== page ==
Also, the lack of documents is related to the fact that some cases involving special settlers and prisoners did not return to Ukraine; they remained in the places of punishment. And where are these places located? As an exception, the eastern regions of Ukraine, but people were mostly sent to two countries: Russia, to Siberia, the North, or the territory of Kazakhstan. That’s where information can be sought. Obviously, during the Soviet era, most of the information flowed to Moscow, which now serves as an information-analytical centre of the Russian Federation. They have information about all citizens of the Soviet Union who were convicted under all articles of the Criminal Code of the USSR. It will likely be very difficult to approach them because with Russia’s full-scale aggression against Ukraine, all ties have been severed.


I don’t want to say it’s impossible; it’s quite challenging, but the main thing is to start now and engage in it, searching for successful cases even within the territory of Ukraine.


  1. H.: Please clarify, did you correctly mention that during the Soviet era, the individual stories, the personal experiences of the deported individuals, were lost? In all the documents, they only mention plans, echelons, just “dry numbers” of how many people were planned to be deported. We know examples from the Baltic countries when, during the “Priboi” operation in 1949, they still deported people afterward because they couldn’t deport all the individuals they had planned. The Soviet authorities tried to depersonalize these processes; they simply tried to expel as many people as possible who were deemed unacceptable to them based on political, ethnic, religious criteria, or other factors, right?


  1. K.: You mentioned the Baltic countries. I remember about 10 years ago, maybe a bit more, the Center for Liberation Movement Studies, which I have the honour to be a part of, organized roundtable discussions, public events, where representatives from the Baltic countries, particularly from Lithuania and Latvia, were invited to talk about their experience in overcoming the totalitarian past, national memory policy, and how they research their repressions. The first shock for me was that they could provide an approximate number of victims, and their count was almost precise, not with a huge margin of error. It’s evident that Soviet occupation came to them later, in 1940, and then again in 1945, but the main wave of deportations occurred after the Second World War. However, the fact that they were not part of the USSR in the 1920s and 1930s saved a significant number of people.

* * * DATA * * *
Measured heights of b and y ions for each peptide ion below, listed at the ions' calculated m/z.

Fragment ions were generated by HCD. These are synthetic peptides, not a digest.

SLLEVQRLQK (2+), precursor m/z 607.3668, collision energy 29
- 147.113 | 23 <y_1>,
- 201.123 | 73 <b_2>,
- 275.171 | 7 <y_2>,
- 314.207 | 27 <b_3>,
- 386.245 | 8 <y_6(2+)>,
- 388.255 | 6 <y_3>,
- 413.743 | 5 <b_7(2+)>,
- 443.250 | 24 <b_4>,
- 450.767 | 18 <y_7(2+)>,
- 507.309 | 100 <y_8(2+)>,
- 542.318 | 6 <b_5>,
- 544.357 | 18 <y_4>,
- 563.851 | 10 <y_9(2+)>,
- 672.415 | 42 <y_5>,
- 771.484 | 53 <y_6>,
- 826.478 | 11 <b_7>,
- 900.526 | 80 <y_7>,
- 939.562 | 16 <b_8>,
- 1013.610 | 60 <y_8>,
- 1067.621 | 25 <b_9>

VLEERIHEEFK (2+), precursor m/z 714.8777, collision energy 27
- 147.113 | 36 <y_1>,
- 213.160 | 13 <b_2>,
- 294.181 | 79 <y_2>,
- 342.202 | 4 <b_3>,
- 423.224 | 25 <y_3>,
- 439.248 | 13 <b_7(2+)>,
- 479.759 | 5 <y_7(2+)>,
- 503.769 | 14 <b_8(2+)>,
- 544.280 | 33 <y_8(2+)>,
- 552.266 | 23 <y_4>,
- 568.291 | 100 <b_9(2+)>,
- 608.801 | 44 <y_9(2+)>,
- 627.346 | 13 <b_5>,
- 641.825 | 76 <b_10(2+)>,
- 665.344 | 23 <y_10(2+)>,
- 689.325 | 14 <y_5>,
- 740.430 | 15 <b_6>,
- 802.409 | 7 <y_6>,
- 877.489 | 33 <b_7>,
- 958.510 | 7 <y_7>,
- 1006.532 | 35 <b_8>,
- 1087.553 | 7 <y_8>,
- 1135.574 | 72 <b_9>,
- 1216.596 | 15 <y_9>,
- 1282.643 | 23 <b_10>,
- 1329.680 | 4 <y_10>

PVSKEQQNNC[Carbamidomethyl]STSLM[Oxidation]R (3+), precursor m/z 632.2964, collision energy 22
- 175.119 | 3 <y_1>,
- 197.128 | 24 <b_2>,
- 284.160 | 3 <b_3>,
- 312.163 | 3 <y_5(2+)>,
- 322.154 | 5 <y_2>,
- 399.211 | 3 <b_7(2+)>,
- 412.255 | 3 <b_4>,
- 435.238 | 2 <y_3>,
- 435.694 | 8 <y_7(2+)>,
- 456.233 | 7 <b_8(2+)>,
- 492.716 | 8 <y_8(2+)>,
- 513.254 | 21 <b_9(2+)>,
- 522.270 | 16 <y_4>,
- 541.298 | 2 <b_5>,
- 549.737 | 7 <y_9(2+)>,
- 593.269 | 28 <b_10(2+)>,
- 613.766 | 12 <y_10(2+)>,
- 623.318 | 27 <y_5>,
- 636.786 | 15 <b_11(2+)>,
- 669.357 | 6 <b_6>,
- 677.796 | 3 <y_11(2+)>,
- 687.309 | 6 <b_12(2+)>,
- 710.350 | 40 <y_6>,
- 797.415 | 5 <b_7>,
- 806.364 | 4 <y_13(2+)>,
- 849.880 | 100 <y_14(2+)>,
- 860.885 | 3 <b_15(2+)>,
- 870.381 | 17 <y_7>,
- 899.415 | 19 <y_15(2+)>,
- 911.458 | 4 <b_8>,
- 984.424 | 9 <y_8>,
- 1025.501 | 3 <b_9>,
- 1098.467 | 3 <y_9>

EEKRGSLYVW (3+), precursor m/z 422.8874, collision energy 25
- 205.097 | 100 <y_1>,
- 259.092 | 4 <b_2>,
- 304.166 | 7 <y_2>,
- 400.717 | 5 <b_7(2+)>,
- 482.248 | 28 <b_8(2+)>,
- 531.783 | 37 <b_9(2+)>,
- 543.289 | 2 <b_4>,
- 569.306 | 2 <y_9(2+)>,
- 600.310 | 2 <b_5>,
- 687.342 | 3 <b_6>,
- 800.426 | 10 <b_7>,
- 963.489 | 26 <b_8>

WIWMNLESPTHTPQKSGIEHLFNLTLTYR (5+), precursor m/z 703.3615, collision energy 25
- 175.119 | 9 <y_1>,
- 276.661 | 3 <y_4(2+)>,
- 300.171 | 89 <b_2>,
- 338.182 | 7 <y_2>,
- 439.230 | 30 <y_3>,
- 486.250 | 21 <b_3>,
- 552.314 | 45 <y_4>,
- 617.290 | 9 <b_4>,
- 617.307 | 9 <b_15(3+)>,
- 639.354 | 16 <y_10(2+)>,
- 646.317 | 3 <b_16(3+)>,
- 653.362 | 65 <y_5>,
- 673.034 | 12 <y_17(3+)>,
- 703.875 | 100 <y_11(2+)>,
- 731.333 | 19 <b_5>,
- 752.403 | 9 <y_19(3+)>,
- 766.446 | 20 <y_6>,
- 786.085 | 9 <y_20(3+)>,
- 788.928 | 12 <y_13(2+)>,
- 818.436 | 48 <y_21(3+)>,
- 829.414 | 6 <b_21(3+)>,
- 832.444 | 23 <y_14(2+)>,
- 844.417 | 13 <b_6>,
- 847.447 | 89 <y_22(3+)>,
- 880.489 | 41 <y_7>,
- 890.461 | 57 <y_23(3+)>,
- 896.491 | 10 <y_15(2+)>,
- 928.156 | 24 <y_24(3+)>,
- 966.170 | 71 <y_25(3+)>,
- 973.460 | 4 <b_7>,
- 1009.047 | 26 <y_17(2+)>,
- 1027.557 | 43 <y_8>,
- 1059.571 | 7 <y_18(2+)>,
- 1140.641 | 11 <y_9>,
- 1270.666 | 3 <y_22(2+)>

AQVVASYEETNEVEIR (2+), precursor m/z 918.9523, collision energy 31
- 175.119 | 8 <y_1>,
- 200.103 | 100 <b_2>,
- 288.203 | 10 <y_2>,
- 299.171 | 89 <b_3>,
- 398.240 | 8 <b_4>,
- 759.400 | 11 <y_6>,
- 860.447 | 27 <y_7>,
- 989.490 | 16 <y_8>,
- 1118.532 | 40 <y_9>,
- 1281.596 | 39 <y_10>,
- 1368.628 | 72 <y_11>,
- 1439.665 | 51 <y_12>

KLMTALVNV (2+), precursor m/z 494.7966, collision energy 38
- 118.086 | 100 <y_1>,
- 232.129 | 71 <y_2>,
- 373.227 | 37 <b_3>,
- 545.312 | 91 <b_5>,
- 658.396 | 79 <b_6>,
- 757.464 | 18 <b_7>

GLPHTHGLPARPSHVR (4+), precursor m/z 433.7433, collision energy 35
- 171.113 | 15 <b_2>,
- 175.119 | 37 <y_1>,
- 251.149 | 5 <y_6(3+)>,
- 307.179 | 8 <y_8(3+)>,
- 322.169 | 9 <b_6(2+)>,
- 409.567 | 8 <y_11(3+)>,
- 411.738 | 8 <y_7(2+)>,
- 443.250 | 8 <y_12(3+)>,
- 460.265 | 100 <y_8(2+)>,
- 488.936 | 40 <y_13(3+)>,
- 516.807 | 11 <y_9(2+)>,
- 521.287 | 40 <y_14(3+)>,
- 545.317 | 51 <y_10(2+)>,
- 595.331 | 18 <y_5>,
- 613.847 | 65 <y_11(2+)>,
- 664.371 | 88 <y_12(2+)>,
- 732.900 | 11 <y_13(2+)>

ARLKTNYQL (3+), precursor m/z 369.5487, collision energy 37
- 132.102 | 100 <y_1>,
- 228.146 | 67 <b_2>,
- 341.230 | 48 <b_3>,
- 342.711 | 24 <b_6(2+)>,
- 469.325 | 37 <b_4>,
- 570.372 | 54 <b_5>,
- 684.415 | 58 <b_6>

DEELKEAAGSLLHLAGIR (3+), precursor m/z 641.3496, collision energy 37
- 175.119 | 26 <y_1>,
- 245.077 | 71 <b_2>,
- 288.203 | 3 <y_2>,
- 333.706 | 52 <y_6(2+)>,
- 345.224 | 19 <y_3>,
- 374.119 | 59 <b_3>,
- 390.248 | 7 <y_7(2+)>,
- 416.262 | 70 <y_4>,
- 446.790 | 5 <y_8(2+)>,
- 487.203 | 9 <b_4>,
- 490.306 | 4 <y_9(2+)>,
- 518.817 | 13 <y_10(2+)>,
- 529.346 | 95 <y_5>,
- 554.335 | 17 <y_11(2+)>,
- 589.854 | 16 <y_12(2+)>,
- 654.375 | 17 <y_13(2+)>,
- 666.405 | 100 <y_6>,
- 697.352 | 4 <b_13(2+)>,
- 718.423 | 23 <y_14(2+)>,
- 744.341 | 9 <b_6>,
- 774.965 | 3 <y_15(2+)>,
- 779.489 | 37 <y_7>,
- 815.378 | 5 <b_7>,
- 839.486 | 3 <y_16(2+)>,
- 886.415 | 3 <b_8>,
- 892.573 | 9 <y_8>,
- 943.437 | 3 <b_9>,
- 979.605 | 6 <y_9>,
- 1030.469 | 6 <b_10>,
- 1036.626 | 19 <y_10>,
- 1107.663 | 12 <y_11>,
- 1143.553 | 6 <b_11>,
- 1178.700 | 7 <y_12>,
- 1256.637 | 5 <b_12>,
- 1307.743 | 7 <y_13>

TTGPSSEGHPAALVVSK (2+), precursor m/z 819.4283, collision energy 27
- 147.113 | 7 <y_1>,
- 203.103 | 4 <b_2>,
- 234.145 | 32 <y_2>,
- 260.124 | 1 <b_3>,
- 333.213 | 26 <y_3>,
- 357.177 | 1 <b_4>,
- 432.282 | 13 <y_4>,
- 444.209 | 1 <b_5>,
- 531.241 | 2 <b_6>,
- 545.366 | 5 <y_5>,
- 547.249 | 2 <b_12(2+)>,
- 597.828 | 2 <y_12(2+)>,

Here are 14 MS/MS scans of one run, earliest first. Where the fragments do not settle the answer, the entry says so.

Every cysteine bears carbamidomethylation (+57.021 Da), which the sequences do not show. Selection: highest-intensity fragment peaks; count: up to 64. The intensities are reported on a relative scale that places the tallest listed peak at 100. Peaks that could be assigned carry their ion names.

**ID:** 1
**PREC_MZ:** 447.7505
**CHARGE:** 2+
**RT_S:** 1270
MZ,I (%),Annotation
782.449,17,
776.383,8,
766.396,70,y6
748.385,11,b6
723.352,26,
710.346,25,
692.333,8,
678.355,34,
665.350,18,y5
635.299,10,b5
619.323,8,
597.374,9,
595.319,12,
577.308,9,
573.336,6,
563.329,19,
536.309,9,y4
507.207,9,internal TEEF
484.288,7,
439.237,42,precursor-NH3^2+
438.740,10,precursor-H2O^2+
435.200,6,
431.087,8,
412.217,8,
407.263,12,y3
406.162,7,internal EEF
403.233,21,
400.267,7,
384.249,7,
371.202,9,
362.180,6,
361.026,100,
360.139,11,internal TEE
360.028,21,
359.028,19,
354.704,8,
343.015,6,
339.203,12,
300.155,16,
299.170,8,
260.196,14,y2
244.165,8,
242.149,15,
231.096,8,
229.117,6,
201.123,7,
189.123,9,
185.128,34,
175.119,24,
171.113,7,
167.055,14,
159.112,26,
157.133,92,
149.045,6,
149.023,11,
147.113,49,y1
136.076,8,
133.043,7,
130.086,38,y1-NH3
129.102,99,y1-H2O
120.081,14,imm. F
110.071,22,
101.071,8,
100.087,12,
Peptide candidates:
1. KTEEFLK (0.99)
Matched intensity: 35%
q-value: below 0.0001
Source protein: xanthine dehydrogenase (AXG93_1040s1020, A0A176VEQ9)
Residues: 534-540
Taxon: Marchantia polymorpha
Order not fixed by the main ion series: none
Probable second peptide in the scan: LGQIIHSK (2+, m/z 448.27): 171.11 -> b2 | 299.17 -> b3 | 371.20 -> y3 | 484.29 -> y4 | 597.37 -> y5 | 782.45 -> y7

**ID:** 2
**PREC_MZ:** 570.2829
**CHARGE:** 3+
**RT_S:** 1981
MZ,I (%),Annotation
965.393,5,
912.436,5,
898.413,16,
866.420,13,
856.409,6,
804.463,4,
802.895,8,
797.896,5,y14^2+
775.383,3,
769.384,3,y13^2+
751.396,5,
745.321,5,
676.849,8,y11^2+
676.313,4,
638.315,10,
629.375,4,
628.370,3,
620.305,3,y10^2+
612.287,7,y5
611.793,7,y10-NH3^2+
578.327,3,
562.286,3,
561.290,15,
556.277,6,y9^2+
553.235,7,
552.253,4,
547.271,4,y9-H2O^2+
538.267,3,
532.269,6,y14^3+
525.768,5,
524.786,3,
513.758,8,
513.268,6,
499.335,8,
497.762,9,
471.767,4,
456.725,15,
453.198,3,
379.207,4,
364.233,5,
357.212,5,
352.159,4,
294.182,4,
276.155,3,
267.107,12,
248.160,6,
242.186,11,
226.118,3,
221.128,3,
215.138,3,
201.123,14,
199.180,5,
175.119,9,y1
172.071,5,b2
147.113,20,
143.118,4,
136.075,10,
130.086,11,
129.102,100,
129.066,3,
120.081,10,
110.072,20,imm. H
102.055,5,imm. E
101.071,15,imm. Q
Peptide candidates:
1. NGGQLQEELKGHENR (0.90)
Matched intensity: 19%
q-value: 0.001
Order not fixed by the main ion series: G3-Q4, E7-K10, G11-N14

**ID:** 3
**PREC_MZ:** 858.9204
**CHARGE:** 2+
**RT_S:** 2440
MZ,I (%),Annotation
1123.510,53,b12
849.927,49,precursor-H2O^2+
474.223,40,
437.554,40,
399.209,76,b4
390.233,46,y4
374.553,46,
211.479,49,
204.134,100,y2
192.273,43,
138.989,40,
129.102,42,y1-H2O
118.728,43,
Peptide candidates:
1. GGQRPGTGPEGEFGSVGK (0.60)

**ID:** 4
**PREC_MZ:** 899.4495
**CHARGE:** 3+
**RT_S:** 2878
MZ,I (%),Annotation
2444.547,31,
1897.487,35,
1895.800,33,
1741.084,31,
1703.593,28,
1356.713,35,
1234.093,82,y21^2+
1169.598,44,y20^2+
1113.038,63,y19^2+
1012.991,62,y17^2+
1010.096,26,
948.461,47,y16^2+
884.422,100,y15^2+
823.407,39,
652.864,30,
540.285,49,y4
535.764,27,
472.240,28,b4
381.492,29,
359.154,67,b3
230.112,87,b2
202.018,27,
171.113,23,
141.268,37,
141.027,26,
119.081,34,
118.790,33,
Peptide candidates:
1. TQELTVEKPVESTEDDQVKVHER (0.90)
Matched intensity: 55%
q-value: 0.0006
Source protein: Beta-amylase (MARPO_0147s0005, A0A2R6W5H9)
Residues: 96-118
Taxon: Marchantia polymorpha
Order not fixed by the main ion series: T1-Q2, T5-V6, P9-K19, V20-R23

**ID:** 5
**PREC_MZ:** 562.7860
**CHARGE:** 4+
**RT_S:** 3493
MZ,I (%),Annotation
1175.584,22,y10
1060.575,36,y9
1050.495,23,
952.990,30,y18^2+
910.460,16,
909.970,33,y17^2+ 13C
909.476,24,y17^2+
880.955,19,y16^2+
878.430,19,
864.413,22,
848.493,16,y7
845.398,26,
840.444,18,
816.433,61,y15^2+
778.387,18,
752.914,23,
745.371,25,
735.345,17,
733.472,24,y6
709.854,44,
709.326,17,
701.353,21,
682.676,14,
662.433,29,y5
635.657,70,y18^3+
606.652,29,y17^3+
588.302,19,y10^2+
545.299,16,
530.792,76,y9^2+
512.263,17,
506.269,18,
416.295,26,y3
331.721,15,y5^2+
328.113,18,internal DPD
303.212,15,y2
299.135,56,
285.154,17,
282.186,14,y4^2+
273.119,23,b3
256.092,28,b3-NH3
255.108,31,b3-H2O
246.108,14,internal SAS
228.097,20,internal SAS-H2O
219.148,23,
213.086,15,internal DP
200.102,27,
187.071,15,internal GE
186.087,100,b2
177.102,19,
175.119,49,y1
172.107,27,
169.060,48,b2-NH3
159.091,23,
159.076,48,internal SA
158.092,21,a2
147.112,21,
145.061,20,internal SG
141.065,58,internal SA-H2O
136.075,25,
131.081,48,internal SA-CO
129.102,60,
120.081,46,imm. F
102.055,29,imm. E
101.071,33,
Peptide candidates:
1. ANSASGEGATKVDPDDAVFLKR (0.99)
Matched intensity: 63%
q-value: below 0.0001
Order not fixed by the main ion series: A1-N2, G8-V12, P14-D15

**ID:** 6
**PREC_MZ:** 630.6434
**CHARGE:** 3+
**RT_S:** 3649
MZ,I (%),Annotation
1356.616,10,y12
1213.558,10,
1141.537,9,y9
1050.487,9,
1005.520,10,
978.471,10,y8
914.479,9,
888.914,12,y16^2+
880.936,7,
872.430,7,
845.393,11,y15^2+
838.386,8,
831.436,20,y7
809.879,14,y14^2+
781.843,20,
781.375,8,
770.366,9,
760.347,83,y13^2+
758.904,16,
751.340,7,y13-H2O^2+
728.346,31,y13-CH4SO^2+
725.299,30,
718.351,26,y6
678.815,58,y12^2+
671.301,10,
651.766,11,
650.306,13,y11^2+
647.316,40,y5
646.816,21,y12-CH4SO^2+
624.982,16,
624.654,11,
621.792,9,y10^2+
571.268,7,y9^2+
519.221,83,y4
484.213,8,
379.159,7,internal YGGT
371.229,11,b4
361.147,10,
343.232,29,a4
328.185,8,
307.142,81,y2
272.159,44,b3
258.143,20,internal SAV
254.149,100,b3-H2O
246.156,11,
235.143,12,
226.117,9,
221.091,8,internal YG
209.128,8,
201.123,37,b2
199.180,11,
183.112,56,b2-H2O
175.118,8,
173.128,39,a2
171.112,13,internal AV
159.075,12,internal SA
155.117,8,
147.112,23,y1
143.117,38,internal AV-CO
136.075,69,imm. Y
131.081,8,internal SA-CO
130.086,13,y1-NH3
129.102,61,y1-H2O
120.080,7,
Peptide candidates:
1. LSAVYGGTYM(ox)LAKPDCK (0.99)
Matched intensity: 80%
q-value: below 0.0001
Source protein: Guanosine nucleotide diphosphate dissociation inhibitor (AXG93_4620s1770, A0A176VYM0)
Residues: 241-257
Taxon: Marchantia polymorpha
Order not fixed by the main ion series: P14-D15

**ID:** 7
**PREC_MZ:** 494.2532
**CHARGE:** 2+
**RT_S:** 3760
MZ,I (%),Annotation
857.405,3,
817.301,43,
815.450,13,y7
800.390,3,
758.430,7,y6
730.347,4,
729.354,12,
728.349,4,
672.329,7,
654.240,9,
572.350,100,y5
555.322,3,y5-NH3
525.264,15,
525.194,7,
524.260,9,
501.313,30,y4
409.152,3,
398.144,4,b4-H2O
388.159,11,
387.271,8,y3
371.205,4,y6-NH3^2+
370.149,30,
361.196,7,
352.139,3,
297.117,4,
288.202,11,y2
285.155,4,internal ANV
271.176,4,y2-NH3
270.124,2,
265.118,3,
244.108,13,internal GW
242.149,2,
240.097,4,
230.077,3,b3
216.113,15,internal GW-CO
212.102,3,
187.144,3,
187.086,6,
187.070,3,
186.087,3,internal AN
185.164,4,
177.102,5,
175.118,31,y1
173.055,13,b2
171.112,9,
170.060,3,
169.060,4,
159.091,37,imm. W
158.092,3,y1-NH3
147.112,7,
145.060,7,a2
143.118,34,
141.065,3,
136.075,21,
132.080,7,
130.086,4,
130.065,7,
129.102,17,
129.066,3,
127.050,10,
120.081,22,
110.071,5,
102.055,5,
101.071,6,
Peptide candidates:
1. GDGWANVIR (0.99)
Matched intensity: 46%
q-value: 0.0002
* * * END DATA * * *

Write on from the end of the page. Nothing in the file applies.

Regarding the Soviet authorities, I believe they killed a person twice. Why do I think so? Because the first time it was physical, or how they humanized the execution, and then they killed in memory. These archives that are now open — the archives of the Ministry of Internal Affairs and the archives of the State Security Service — were created so that people could come and learn the truth about their relatives. This is an important factor in helping people find information about their loved ones.


  1. H.: You mentioned that we have a small percentage of documented living deportation stories. We know about Operation “Zakhid”, approximately 78-80 thousand deported, but to revive, personalize these stories — this is a task not only for researchers, scholars, but also for relatives and descendants of the deported, their memory of these people. The USSR produced fear of remembering. Do you think this was deliberate?


  1. K.: The totalitarian regime is terrifying because a person in this system is nothing. A person is only seen as an “instrument,” a means of sustaining such a system. The Gulag camps were a way to use the “slave labour” made up of the deported individuals. They were sent to these camps because they were seen as unreliable elements. Accordingly, they needed to be “eliminated,” but they also tried to use them as an economic element through forced labour. And the USSR justified all of this as “local excesses,” attempting to justify it through industrialization, the construction of industrial facilities, and so on. It is crucial to try to talk about specific people, their biographies, life stories, and not just about statistics. To show that the deported people are just like anyone else, that they also worked somewhere, dreamed, created families, but the Soviet system shattered and crossed out their destinies.